Not only is the IRA's use of subsidies to promote clean energy a legitimate policy response, it also offers several distinct advantages. First, and most obviously, it worked. Past legislative efforts at carbon pricing and direct regulation never made it through Congress.
A major reason for this, of course, is that clean energy subsidies benefited from an easier legislative pathway. Because they could be readily packaged in a budget reconciliation bill that enjoys privileged legislative procedures, these measures were thus able to bypass the 60-vote filibuster, which has doomed past climate measures. (Of course, a carbon tax could theoretically be enacted through budget reconciliation, but such an approach is unlikely to meet even this less onerous 50-vote requirement, given how politically toxic the policy is.)
Second, we know from experience that clean energy tax credits are a powerful policy tool for achieving significant greenhouse gas emissions reductions. For instance, the Obama-era American Recovery and Reinvestment Act (a stimulus package enacted in the wake of the Great Recession) invested $90 billion in clean energy technologies. The decade after the law's passage saw wind and solar power capacity grow to become significant parts of the country's energy portfolio.
Third, the IRA's grants and tax credits have the potential to put U.S. climate policy on a more durable foundation by building a broader and stronger constituency for it, particularly among rural and other conservative communities that are now largely hostile to climate action.
Indeed, many of the law's provisions would significantly increase the number of people employed in clean energy industries, as well as increase those industries' contributions to local tax bases. As such, more individuals and elected officials will have a stake in seeing those industries thrive and will thus be more likely to support policies that are favorable to their growth and long-term stability.
Finally, deploying policy "carrots" first eases the path for later use of policy "sticks" like regulations. Part of this dynamic is the result of newly established political constituencies for clean energy technology, which, as noted, would be more inclined to support regulations that mandate the use of those technologies.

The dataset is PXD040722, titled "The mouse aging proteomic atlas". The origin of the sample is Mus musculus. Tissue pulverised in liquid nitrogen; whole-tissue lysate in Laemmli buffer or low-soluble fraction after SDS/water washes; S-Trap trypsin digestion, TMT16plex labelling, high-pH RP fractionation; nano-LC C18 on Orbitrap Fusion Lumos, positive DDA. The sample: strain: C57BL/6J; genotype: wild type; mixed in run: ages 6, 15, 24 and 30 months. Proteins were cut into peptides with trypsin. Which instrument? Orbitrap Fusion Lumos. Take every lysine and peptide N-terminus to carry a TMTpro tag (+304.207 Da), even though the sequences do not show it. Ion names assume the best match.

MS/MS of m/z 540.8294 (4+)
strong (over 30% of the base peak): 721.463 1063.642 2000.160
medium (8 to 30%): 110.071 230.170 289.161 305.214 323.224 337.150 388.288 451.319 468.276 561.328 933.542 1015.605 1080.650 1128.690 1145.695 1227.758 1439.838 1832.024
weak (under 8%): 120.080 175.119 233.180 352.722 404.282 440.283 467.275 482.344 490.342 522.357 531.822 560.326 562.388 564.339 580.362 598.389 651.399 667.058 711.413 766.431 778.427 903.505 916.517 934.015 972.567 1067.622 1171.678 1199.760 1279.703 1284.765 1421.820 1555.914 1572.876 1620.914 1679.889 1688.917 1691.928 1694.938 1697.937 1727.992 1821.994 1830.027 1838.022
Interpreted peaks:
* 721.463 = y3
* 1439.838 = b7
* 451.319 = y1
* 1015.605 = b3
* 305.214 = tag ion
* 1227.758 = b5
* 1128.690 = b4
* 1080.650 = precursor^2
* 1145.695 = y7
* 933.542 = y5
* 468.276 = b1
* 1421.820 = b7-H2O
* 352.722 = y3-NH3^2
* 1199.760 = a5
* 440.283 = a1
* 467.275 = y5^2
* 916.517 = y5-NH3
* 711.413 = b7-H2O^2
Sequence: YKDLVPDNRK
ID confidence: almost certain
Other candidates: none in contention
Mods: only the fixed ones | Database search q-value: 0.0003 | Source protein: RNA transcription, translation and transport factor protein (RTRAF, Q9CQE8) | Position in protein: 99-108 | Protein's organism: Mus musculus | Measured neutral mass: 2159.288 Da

Another big part: The IRA's provisions will likely lead to wider deployment of these technologies and, in so doing, make them significantly less costly. These developments would be critical from a regulatory standpoint because many environmental statutes direct agencies to consider the costs and availability of technologies when designing regulations. As such, agencies such as the U.S. Environmental Protection Agency (EPA) will have an easier time justifying regulations that would mandate their use.
Even industries that would have to comply with new regulations might welcome them thanks to the IRA's subsidies. The overarching purpose of these provisions is to induce businesses to make productive investments in decarbonizing their activities over the course of several years. But businesses may not fully commit to making these investments if they face potential instability in the marketplace or if they fear being undercut by competitors.
Well-designed regulations, however, mitigate these concerns by establishing universally applicable market rules that provide a clear pathway for investments to evolve over time. As businesses move along this investment pathway, they will likely begin to take a more vested interest in the continued success of future climate action, further broadening the political constituency behind it.
The law is not perfect, though. To learn about the IRA's harmful implications for vulnerable communities, please read the second part of this series.